H.R. 815 Access to Emergency Medical Services Act of 1997 Defines what constitutes an "emergency medical condition" in mandating coverage Referred to Committees on Ways and Means, on Commerce, and on Education and the Workforce on February 25, 1997; Referred to Subcommittee on Health on March 3, 1997; Referred to Subcommittee on Employer-Employee Relations on March 14, 1997; Referred to Subcommittee on Health and Environment on March 21, 1997; No floor action taken Cardin

(with 240 cosponsors)

H.R. 4202 Health Quality and Fairness Act of 1998 Defines what constitutes an "emergency medical condition" in mandating coverage Referred to Committee on Commerce on July 14, 1998; Referred to Subcommittee on Health and Environment on July 23, 1998; No floor action taken Ensign

(with no cosponsors)

S. 356 Access to Emergency Medical Services Act of 1997 Defines what constitutes an "emergency medical condition" in mandating coverage Referred to Committee on Finance on February 25, 1997; No floor action taken Graham

(with 27 cosponsors)

S. 1712 Health Care Quality, Education, Security, and Trust Act (Health Care QUEST Act) Defines what constitutes an "emergency medical condition" in mandating coverage Referred to Committee on Labor and Human Resources on March 5, 1998; Committee hearings held on March 24, 1998; No floor action taken Jeffords

(with 3 cosponsors)

Physicians groups, including the American Medical Association (AMA) and the American College of Emergency Physicians (ACEP), support prudent layperson legislation. They view a patient’s ability to seek and receive coverage for emergency medical services as an important right. They appear to favor the bills that attempt to define a prudent layperson in reference to what constitutes an emergency medical condition. See, e.g., February 25, 1997 AMA News Release, entitled "AMA Applauds Introduction of ‘Access to Emergency Services Act,’" found at http://www.ama-assn.org/ad-com/releases/1997/aesa0225.htm; and March 2, 1998 ACEP News Release, entitled "Emergency Physicians Call for Passage of the Health Care QUEST Act," found at http://www.acep.org/press/PI980302.htm.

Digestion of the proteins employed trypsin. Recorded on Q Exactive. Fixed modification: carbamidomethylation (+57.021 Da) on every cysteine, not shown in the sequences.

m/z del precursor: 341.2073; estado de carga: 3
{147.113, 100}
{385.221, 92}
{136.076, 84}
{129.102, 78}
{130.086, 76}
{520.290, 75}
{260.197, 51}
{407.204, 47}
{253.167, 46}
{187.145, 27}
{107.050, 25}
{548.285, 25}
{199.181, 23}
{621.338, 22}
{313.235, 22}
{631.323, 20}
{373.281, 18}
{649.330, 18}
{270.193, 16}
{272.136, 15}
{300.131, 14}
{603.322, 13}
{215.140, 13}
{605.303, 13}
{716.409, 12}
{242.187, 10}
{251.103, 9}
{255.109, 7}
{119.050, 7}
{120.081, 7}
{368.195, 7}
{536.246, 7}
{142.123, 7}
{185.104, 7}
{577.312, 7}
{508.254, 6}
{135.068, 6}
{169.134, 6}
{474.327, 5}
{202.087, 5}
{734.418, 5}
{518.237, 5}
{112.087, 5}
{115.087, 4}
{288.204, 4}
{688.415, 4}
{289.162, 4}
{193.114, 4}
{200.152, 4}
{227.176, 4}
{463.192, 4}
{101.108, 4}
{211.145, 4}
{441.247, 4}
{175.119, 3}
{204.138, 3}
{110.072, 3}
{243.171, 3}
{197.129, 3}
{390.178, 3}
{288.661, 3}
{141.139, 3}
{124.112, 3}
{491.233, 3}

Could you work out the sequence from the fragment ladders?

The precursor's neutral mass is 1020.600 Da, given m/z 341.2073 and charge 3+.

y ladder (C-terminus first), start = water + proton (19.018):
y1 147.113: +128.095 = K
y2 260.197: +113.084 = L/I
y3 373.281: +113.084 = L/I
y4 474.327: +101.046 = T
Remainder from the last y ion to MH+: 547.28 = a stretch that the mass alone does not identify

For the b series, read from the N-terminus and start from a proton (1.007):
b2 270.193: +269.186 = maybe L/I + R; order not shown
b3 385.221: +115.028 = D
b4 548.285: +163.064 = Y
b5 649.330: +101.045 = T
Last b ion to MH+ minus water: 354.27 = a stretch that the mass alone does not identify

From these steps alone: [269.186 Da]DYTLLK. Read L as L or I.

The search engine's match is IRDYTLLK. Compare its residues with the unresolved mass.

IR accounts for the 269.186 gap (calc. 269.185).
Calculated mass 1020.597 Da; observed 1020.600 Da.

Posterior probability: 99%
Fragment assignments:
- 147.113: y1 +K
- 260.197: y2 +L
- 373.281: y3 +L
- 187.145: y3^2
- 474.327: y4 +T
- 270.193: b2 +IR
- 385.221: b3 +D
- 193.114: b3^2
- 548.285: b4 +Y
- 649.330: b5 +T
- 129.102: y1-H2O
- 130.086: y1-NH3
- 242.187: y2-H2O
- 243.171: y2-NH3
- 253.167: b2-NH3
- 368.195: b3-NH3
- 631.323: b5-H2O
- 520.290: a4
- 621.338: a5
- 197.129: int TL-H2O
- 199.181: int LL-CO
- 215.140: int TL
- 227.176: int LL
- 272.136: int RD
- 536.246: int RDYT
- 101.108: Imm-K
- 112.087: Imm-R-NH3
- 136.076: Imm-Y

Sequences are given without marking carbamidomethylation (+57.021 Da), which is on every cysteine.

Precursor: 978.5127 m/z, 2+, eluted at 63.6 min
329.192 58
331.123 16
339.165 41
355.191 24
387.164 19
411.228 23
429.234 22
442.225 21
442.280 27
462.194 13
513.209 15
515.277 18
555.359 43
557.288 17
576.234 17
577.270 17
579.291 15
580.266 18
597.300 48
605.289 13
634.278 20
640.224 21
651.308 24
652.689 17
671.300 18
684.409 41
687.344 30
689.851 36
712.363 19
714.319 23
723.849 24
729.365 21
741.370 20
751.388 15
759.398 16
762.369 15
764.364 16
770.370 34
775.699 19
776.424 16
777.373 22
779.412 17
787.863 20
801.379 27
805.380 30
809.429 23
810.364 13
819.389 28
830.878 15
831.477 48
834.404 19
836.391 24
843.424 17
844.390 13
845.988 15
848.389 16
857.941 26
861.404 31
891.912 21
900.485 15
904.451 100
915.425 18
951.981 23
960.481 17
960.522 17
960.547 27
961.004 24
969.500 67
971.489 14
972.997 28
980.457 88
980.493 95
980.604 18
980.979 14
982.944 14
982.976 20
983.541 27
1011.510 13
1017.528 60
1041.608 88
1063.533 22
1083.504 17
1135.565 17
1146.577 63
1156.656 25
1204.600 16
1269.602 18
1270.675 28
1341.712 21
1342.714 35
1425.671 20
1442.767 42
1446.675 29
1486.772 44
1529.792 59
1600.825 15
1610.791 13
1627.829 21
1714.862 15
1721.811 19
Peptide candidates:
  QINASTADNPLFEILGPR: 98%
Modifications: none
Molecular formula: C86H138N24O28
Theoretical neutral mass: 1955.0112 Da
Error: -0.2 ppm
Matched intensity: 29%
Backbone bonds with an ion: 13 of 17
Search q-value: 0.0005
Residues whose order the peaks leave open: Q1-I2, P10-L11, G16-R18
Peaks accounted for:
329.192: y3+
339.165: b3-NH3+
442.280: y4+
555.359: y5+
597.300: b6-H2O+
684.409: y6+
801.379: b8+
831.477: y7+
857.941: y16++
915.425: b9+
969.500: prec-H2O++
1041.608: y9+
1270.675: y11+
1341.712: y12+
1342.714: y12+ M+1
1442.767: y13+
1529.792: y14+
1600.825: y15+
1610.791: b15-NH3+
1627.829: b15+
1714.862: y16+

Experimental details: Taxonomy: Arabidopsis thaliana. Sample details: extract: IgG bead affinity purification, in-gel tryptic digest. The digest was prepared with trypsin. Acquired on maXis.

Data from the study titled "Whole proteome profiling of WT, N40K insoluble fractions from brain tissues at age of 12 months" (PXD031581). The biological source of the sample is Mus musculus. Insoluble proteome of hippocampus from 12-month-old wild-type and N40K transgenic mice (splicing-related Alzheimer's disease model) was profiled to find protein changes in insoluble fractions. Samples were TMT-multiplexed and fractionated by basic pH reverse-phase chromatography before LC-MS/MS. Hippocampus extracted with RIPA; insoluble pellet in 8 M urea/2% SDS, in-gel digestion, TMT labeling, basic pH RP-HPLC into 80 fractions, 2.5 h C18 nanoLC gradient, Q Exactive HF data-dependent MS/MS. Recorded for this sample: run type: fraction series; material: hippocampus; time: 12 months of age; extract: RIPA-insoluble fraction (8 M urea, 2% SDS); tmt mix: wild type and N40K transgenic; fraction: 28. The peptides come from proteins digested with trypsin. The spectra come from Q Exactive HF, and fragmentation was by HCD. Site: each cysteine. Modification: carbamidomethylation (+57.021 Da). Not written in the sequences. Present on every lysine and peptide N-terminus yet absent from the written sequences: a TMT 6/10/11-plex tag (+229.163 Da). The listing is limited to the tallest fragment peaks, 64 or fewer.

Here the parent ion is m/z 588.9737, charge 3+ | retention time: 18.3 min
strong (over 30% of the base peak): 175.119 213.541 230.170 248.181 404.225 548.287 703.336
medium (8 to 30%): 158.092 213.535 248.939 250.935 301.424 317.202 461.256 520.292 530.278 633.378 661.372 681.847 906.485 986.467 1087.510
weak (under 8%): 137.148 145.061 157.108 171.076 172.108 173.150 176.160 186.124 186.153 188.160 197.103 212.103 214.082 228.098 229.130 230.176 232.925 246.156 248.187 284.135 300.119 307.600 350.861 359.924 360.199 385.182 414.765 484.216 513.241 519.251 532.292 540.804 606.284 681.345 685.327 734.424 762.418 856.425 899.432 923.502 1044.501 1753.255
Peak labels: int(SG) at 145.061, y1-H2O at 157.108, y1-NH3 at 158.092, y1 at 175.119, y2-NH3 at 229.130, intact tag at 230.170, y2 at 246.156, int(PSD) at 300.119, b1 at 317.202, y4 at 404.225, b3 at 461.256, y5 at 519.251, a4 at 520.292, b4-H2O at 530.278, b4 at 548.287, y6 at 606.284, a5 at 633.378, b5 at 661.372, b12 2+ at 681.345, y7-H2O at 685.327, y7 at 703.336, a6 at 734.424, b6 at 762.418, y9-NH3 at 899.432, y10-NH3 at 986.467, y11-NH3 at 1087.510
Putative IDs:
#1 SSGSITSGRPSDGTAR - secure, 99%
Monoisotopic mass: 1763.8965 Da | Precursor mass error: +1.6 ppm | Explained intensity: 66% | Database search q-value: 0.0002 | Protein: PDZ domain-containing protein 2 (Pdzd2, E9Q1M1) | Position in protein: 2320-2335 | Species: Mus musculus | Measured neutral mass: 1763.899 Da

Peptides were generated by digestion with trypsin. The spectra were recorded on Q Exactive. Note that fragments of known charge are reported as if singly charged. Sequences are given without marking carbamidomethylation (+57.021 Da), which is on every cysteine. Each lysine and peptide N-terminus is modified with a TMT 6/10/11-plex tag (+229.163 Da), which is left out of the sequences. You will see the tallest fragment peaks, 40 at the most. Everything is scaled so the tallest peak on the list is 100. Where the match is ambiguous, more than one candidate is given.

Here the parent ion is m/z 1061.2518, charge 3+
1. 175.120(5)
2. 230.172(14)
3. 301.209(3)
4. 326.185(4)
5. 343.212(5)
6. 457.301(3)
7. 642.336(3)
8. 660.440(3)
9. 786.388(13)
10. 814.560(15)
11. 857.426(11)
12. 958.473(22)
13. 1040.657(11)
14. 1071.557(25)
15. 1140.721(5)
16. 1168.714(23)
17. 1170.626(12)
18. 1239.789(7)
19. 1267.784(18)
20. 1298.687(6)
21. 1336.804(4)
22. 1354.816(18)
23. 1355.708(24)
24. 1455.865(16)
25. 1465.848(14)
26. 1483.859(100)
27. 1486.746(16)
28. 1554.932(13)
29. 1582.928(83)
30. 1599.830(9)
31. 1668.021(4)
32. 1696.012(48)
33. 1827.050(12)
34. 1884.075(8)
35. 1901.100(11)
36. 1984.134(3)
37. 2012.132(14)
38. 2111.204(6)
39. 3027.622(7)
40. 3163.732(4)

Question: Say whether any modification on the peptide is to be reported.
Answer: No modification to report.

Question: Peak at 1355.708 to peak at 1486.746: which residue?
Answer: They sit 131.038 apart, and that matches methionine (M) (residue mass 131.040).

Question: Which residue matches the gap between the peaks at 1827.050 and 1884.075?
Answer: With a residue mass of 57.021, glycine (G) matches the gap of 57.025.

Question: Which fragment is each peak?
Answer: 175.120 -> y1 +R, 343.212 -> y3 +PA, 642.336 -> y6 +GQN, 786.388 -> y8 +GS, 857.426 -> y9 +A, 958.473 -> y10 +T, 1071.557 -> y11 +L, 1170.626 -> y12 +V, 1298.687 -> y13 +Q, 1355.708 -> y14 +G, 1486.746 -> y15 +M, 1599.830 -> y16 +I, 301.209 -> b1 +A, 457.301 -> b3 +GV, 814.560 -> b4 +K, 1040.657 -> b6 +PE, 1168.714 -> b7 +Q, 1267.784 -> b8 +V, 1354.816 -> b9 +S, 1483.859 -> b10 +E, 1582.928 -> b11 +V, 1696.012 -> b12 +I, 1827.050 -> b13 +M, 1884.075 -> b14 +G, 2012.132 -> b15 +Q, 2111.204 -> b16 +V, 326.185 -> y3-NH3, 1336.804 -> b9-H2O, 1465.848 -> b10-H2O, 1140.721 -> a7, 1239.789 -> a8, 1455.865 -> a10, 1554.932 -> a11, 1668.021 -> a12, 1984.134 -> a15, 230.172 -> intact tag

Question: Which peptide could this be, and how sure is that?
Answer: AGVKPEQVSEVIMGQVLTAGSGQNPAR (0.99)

A number of states have also embraced the need for greater access to emergency care. At least nineteen states have enacted some form of prudent layperson legislation. States that have considered but not enacted such legislation cite the arbitrariness and ambiguity of the prudent layperson standard as a principal roadblock. Consequently, effective state and federal legislation requires that the standard be adequately defined.

Among the states that have adopted the prudent layperson standard are:

In addition to an adequate definition of the standard to be applied, compliance is essential to making the legislation effective. Compliance can be achieved, in part, by educating consumers of their right to visit an emergency room if they believe that their health is in danger. This is especially important for the elderly who are more likely to suffer from conditions that require treatment within a few hours (e.g., anti-clotting agents for strokes). Some states require health insurance issuers to advise their enrollees of their right to access emergency care in issuing policies. Others are considering more general forms of publicity. Compliance can also be achieved by ensuring that issuers are provided with and base their coverage determinations on information regarding presenting symptoms, since the symptoms, not the final diagnosis, control.

Congress appears committed to providing access to emergency medical care. Whether this commitment will result in greater access depends to a large extent on how the prudent layperson standard is defined and how compliance is affected.

08/27/98